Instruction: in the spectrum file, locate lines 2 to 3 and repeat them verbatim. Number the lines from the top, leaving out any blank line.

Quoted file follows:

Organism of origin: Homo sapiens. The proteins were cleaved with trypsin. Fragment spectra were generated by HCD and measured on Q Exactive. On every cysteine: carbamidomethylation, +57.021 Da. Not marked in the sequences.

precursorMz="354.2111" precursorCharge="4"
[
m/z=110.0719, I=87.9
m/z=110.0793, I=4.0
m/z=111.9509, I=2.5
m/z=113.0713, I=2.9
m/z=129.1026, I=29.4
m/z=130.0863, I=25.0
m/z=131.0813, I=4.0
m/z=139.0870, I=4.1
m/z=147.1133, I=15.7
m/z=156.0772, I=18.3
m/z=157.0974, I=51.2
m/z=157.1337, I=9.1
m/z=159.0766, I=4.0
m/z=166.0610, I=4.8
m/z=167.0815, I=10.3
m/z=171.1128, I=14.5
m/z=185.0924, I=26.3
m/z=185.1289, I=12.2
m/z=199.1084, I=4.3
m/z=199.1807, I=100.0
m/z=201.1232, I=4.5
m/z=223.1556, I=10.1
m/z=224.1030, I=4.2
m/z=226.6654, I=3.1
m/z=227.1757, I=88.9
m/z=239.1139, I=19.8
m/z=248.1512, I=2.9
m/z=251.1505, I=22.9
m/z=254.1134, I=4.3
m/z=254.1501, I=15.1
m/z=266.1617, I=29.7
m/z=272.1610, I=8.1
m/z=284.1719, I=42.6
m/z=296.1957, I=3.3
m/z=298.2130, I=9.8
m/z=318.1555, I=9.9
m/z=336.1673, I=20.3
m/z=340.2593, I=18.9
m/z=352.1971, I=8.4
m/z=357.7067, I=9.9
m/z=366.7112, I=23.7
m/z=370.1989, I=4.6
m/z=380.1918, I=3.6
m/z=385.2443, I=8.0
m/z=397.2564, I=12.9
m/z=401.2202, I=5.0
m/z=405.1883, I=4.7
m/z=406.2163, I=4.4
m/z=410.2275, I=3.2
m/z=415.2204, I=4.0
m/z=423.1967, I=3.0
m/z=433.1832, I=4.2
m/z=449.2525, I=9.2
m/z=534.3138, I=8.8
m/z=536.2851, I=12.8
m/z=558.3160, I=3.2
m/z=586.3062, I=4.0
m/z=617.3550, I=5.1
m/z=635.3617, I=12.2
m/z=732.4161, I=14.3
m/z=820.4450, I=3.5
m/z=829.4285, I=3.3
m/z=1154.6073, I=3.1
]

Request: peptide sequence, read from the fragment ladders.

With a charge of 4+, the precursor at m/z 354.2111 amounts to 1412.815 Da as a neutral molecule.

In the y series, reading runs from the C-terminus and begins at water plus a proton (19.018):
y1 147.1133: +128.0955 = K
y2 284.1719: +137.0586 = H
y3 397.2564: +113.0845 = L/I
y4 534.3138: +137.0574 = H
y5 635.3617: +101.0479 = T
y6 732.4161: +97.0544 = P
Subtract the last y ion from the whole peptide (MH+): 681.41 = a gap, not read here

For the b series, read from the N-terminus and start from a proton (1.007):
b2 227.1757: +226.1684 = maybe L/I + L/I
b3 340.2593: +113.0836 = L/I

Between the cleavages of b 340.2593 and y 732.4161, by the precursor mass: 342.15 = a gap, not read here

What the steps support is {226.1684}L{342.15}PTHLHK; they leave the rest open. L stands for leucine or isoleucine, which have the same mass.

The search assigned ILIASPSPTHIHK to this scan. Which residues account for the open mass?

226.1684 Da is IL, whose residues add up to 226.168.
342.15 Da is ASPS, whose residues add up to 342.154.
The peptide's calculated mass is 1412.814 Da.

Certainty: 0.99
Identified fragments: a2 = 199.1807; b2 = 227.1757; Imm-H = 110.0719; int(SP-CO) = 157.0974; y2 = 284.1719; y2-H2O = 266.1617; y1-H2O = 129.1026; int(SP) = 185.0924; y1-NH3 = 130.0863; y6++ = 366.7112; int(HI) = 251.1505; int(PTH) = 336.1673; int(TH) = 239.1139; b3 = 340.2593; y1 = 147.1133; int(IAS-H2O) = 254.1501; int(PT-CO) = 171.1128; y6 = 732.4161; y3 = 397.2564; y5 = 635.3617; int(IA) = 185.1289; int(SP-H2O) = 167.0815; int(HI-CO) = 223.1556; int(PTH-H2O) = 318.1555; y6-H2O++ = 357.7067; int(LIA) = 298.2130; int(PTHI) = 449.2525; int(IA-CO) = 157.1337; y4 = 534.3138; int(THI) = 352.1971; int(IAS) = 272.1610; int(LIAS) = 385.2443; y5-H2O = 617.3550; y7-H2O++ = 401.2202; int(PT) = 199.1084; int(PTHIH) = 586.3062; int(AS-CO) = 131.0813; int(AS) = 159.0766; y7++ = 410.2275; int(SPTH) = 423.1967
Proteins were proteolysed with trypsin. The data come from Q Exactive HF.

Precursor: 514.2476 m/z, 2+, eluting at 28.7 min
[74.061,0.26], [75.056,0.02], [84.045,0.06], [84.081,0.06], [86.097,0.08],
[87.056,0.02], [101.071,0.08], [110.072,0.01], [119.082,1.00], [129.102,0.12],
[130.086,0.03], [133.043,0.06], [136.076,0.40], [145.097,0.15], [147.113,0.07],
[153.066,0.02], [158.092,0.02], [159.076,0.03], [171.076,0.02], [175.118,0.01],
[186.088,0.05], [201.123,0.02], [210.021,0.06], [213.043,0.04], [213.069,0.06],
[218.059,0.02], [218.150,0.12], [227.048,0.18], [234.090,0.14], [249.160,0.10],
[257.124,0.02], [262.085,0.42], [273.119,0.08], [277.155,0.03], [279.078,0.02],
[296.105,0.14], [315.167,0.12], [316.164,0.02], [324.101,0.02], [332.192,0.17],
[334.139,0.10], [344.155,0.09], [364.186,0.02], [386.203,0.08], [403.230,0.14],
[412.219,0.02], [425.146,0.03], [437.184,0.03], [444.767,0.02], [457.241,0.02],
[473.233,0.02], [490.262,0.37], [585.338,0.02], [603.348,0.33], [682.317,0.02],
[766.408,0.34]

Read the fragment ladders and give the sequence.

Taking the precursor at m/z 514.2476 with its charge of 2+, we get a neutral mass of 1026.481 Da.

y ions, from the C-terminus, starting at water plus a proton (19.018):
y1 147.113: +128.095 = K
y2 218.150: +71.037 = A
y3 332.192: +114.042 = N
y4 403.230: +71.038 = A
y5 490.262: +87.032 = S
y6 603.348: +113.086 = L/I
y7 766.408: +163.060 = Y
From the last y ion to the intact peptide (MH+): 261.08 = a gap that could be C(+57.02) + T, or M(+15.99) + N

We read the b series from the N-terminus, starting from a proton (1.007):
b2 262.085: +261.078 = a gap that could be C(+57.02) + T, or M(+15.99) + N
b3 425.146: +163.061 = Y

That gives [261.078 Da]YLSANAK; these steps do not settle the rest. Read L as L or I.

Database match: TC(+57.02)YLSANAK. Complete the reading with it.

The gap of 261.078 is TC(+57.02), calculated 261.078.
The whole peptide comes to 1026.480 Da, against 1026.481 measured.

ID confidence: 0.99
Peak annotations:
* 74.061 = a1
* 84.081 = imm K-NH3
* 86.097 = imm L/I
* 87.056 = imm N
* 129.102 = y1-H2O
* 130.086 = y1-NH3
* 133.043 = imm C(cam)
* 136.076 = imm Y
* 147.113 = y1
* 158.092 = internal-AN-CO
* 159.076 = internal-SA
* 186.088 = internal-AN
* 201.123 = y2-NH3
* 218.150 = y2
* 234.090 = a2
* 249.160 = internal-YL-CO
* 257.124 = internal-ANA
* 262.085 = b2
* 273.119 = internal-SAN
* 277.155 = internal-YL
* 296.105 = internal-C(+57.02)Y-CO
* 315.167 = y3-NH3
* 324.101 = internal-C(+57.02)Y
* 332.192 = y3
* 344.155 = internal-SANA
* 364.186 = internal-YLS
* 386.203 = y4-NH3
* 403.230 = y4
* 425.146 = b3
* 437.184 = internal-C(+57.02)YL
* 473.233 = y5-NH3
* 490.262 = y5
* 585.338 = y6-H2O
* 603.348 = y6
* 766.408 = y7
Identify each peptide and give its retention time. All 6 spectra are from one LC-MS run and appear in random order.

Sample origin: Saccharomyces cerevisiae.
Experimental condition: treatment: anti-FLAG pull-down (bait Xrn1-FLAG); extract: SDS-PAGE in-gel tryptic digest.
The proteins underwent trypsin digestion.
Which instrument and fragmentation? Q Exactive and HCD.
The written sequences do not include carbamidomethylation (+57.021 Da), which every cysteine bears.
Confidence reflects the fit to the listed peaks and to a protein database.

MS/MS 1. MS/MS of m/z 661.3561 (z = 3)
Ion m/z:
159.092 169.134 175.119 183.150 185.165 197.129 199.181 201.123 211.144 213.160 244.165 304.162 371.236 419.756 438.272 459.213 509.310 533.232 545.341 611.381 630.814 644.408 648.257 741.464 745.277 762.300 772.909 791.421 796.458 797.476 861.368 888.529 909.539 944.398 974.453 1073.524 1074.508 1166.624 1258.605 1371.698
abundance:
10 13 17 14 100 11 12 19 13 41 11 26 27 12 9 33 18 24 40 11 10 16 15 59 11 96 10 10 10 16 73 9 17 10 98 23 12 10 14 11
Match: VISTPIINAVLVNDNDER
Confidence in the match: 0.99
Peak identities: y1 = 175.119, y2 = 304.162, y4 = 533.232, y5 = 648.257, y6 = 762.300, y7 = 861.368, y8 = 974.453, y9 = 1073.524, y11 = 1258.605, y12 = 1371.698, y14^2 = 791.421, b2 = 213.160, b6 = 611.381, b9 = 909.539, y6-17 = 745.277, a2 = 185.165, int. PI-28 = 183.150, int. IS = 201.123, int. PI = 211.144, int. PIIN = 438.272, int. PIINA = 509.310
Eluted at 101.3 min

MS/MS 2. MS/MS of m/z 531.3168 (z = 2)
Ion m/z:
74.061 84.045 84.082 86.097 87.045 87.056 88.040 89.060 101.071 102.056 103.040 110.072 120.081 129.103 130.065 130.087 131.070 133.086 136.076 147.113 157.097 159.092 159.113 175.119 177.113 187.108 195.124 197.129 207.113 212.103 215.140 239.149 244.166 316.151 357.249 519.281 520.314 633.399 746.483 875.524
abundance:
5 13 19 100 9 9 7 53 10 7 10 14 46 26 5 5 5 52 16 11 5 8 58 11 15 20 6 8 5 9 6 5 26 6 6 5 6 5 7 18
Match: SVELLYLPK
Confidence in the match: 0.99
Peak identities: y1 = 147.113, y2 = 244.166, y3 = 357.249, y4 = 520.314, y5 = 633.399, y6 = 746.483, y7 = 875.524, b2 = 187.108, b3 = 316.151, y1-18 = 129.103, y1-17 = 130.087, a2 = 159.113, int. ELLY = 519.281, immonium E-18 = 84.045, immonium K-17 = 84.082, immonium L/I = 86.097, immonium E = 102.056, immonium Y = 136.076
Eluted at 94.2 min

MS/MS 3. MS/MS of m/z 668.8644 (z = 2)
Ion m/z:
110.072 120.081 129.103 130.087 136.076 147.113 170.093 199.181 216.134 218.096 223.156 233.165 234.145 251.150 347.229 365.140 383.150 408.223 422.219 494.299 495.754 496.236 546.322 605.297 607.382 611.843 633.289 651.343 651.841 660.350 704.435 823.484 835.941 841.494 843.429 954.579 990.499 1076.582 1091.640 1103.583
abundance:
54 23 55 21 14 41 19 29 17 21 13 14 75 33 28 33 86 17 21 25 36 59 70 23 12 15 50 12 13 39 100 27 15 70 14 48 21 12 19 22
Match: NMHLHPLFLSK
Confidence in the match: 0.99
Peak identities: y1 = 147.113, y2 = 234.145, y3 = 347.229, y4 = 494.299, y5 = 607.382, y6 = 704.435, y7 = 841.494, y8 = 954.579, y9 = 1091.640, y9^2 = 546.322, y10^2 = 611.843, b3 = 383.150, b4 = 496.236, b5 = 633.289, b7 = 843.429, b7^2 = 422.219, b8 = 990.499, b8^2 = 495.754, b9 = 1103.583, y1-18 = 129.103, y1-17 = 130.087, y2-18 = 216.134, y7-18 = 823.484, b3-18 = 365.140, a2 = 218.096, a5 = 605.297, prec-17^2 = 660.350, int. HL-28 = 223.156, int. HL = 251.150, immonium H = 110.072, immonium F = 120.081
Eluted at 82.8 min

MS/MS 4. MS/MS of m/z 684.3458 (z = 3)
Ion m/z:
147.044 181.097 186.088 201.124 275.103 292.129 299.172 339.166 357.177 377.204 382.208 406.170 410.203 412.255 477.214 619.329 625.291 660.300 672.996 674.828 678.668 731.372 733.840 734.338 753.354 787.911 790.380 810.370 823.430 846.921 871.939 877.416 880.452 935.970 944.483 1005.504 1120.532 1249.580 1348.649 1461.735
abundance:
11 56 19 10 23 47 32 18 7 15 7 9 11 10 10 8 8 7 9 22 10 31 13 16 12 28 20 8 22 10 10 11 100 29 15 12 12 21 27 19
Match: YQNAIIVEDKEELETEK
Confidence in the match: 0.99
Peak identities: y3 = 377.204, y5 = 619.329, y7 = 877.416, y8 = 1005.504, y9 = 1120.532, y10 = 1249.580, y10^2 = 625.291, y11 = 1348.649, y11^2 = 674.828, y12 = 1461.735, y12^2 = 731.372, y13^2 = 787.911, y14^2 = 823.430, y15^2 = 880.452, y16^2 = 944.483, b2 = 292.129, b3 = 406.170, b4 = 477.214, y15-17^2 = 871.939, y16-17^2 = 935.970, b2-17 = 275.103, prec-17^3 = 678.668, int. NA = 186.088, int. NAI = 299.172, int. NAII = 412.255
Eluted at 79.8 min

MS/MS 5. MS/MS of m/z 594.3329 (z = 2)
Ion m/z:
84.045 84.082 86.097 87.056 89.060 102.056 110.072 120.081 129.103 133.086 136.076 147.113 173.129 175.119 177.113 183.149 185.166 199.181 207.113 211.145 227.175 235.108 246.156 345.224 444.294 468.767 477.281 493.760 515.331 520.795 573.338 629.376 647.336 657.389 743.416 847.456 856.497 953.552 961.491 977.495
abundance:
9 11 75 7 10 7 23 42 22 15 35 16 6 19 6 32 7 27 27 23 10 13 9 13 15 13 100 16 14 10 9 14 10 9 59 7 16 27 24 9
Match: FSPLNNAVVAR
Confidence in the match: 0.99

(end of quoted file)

precursorMz="354.2111" precursorCharge="4"
[